I think it would be helpful do define "listen" as in "Does God listen to her?". We believe that God know whats going on in the universe on a micro level. I don't think that there is some kind of checklist of criteria that have to be met in order for Hashem to 'accept' a tefilah. If I recall correctly (I'll try to look around for a source for this), it was only because people found themselves incapable of expressing their needs that the Anshei Kineses Hagedola instituted a specific format for tefilah. But I don't think that would exclude all other means of communicating with God.

You write that Chazal institued tefillah because people didn't have a way to express themselves. Couldn't they whistle? Or say Adon Olam? Or whatever they wanted to say? Afterall, if it's just the thought that counts, not knowing how to express oneself should not be a problem.

I have my own whistling-type story as well. I don't know if there still is, but there used to be a nightly bus of Breslov chassidim that goes from Rechov Shivtei Yisrael to Kever Rachel and Me'oras Hamachpela. It leaves Jerusalem a little after midnight and arrives in Chevron via Kever Rachel at around 4 AM. They say tikkun chatzos on the bus and usually finish it by the time they get to Chevron. Then they do the strangest thing. They scream. Loudly. With no words. Just screaming at the top of their lungs for 10 minutes outside Me'oras Hamachpela. I asked them what it was all about and I got a speech about the power of Kol, and how it says "Vayitzak el Hashem" and Hashem listened. All I got out of it was a pounding headache. It's ridiculous. A primal scream may be moving to us but that's not what tefilah is about. Tefilah is about the words that you say and understand.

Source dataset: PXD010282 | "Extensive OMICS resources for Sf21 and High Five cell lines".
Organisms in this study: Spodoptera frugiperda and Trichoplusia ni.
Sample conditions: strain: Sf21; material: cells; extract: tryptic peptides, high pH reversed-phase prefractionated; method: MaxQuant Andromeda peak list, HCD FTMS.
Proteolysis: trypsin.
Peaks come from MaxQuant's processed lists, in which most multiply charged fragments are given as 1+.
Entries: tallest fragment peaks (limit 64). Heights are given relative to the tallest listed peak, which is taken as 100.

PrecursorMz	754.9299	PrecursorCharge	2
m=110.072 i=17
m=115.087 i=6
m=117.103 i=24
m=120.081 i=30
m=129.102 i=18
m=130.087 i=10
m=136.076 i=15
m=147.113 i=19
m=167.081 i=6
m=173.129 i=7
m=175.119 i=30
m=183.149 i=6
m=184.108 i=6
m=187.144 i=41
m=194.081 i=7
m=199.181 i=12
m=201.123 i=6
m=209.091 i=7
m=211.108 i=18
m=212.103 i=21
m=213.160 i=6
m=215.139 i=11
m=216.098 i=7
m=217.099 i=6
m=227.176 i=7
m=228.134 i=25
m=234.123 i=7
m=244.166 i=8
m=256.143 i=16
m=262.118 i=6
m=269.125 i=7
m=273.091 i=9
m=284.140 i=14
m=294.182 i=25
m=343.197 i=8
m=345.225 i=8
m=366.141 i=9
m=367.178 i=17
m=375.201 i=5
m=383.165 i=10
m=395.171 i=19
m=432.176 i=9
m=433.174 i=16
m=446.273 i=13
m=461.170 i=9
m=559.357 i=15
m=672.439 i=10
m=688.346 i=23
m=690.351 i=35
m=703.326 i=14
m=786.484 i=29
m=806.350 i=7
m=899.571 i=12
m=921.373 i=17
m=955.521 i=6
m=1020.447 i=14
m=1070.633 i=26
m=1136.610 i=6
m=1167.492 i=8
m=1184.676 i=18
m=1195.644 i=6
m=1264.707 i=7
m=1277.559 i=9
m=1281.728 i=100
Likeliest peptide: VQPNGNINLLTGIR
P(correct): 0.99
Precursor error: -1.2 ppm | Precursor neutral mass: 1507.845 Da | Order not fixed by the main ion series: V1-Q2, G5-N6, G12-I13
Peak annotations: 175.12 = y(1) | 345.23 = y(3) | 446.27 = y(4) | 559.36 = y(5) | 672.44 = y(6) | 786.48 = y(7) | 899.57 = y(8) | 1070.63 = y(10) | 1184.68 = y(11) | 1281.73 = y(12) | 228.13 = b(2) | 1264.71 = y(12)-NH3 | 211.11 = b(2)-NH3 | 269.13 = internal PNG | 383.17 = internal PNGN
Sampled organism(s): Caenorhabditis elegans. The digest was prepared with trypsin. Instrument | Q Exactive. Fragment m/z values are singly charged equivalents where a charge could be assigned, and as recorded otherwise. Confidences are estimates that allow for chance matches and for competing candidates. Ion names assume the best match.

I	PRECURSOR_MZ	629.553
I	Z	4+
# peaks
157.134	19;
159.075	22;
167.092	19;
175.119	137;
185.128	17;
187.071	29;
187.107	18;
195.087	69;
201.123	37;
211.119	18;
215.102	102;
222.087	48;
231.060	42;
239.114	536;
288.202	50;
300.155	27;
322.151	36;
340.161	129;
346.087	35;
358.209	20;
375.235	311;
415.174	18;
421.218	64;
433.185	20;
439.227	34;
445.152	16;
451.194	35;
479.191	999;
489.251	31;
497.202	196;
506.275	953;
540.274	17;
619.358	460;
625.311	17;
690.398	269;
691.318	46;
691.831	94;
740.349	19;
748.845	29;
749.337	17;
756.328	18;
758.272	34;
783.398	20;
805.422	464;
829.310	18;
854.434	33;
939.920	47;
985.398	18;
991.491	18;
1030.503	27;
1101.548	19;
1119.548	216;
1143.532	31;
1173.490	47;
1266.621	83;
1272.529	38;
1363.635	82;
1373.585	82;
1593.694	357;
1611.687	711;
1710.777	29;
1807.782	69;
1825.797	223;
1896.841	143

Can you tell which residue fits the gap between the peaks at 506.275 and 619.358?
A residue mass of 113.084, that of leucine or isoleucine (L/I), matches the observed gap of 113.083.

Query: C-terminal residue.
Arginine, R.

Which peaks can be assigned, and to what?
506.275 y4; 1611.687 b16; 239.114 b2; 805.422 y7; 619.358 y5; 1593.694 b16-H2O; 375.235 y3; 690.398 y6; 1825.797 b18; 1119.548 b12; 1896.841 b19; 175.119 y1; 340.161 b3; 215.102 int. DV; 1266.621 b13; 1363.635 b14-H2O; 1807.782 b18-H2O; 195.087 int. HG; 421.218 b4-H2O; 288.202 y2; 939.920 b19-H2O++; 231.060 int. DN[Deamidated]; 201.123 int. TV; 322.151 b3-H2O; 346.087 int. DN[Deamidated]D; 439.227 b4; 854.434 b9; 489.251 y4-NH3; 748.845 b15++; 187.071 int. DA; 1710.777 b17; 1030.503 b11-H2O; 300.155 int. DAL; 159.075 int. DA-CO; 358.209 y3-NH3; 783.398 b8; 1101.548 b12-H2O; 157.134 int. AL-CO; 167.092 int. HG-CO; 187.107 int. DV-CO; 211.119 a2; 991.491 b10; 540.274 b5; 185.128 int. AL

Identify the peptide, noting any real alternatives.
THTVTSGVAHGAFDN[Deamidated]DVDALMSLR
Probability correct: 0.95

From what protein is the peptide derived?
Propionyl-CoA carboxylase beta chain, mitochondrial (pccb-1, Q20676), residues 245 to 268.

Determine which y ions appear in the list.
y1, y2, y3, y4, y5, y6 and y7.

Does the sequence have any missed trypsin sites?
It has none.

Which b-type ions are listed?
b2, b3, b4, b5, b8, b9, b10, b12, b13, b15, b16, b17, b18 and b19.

As far as God "listening", I admit I don't know exactly what that means. Yes, God knows everything going on, so why does he want us to daven?

Yes, they could have whistled or said adon olam ( I don't think it was composed yet) but then they would not have been properly expressing their needs. Just to clarify, I didn't say that whistling is the best form of teffilah. I was just saying that that story sums up what the spirit of real teffilah is all about, i.e. a yearning to relate on some level to our Creator.

Regarding your last point (why daven if God knows everything?):
I once heard from a very wise and learned man an interesting explanation of this. I'll try to summarize it as best as I can.

How can human beings relate psychologically and emotionally to God who is totally beyond comprehension?

It should be obvious that God is not in need of human service. Clearly, man's relation to the Creator is for the benefit of the creature not the Creator. Just as God has created us with needs
He also created the means of fulfilling those needs. As humans, our needs are not only physical they are also emotional, psychological and spiritual. An intelligent human NEEDS to feel an ongoing relationship with his Creator. True prayer is perhaps the most obvious example of relating to God. Chazal structured prayer in a manner that would resemble the way a human would relate to his human master-king. Relating to a human king requires praise, thanks, petition and supplication. These are basic to a human relationship. As humans we feel the need to do these things to feel secure in that relationship. To satisfy this human need our Creator has ordained that such a relationship exist, and that He responds to it as if He were that human master-king. In other words, it is not our prayers and our praise that sway God. Rather, He has set up a system where His response to our needs are contingent on our prayer, to satisfy our emotional, psychological and spiritual needs.